would you pursue if elected? (100 words)
Day: As a
member of the Duneland School Board, I would like to focus on stakeholder
communication and information transparency within the community. I want to
ensure that all constituents have a voice when we deploy the changes
necessary to continue to move our schools forward. A special needs family
will be affected very differently than single parent family, which warrants
serious listening to every situation. I want to perform reviews after each
change made to ensure that we are getting the expected results in a positive
way. Our schools should be in the highest demand of the state.
School Budget. i. Collaborate with State legislators to improve school
funding formula. ii. Renew the referendum to ensure an increase in our
teachers’ compensation. iii. Explore Corporation partnerships & alternative
funding sources. b. Address facilities and teachers’ needs. i. Provide
resources to help teachers address various learning styles of the students.
c. Attracting and retaining quality teachers. d. School Safety- Partner with
local police & Porter County Sheriff’s Department to have them conduct
safety audits on all our facilities and do annual updates to make sure we
are compliant. Improve parent/student involvement and the communication
elected, I would prioritize an evaluation of the procedures used to
communicate between DSC employees, families, and the community. I would make
school safety within each school another top priority. It is important that
we look for common sense approaches to school safety and an implementation
of proactive ways to mitigate school violence and other unwanted behaviors.
I would also highly prioritize an evaluation of DSC’s approaches to
instruction. I feel a balance between traditional and innovative methods is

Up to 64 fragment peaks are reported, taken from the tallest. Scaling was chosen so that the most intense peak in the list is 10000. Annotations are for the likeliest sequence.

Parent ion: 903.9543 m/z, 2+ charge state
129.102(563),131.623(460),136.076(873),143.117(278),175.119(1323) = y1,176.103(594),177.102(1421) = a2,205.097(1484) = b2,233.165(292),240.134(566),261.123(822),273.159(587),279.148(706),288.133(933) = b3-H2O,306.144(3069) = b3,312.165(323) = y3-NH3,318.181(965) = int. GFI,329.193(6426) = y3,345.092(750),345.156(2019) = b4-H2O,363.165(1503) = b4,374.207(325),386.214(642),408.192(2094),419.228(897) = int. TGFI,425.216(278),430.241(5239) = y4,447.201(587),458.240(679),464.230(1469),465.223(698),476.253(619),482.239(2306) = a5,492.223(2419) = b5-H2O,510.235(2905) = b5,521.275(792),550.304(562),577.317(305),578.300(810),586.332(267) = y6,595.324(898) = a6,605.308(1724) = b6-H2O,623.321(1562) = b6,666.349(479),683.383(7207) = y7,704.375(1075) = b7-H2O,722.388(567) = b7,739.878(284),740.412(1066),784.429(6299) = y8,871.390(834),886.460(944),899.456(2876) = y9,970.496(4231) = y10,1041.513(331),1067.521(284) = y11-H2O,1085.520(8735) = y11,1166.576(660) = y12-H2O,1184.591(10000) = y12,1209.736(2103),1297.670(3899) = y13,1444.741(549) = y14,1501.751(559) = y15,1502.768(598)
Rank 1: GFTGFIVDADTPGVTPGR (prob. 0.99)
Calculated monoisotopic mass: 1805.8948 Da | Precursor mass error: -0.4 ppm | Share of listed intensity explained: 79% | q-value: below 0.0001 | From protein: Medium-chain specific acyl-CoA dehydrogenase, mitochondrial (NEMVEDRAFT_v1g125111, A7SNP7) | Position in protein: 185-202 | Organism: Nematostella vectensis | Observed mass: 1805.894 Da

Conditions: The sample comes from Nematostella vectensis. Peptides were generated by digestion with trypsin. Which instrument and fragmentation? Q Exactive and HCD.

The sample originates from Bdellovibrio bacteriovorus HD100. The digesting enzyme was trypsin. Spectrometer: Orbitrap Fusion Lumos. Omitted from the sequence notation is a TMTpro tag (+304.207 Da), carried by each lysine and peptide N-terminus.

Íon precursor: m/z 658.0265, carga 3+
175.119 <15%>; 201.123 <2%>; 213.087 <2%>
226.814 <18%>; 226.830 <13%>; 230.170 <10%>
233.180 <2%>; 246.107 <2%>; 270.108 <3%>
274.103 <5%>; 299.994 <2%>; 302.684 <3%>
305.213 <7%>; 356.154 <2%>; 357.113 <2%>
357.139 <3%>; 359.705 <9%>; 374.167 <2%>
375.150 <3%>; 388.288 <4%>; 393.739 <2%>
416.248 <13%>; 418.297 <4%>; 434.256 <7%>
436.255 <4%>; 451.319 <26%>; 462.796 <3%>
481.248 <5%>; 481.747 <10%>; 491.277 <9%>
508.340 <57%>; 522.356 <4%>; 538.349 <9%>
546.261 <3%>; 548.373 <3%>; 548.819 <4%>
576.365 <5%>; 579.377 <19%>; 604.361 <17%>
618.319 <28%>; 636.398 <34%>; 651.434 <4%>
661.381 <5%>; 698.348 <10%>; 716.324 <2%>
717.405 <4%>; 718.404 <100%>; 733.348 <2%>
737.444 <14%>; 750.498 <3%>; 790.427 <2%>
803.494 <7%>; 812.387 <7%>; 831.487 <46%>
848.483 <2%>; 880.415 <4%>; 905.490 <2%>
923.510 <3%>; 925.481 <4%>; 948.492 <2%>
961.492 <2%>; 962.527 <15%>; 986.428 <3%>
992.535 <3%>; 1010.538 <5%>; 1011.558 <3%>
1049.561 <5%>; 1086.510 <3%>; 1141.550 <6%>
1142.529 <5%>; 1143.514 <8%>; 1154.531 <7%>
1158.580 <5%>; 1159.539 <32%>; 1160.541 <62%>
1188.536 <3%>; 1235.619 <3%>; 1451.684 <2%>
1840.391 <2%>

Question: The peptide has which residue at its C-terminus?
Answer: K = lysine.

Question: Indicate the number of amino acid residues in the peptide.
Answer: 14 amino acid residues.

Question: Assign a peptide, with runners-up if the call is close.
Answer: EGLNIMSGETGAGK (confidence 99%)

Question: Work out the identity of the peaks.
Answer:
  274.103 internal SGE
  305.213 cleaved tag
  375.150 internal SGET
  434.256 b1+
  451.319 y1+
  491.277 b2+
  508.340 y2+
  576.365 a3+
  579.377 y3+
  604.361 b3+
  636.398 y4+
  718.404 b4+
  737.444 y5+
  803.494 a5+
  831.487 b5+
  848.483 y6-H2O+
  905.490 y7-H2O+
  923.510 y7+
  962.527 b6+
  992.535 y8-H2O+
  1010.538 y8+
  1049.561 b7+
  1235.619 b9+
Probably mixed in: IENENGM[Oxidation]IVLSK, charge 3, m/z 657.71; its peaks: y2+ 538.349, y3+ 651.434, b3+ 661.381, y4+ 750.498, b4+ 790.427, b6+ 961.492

critical, while also adopting methods that promote critical thinking and
deeper learning strategies over an increase of digital programs.
Rohe: One of my
top priorities is to work for more local control for schools. Home rule is
being enacted in places in the country and I'd like to explore that. I want
to see that we continue to do all we can to keep students and staff safe
while continuing the educational mission. I was dismayed that not one word
to safety is in the four year Strategic Plan. The "business model" of
running schools is creeping in, and I feel it is a cancer in our schools to
supplemental property-tax rate approved referendum in 2012-which took effect
in 2013 and levied an additional rate of up to 22 cents per $100 of assessed
valuation on property owners’ tax bills-will expire in 2019 and the current
School Board is exploring the possibility of setting a new referendum next
year. Would you support such a referendum? Why or why not? (75 words)
Day: I am
cautious to make a statement of endorsement on any spending referendum
without knowing the details surrounding the cost and consequences. I fully
supported the previous referendum and went door to door to communicate these
details to our community. I support funding for the continued growth of our
school and the continued support of our teachers and curriculum. Everyone
benefits from a top rated school system. Stronger education leads to higher
supported and will continue to support the referendum. School funding is
complex. Before 2008, communities paid their local property taxes for a
portion of the general fund and the state contributed. Then, the State cut
what they were paying by 5% to all schools and said if you want to pay for
it, you have to do it by referendum. We also need to work with State
legislators to address the school funding formula.
Pol: I would
support a renewal of the referendum to provide additional assistance and the
expansion of best practices in the classroom, such as low student to teacher
ratios, innovative curriculum options, and professional development, all of
which directly impact the quality of instruction students receive.
small investment for an individual taxpayer would have a significantly
positive impact on each student’s overall schooling experience and would add
value to the greater community.
Rohe: Maybe. I
think the Duneland Community will do whatever is necessary to maintain a
quality school system. I also think the schools owe the community,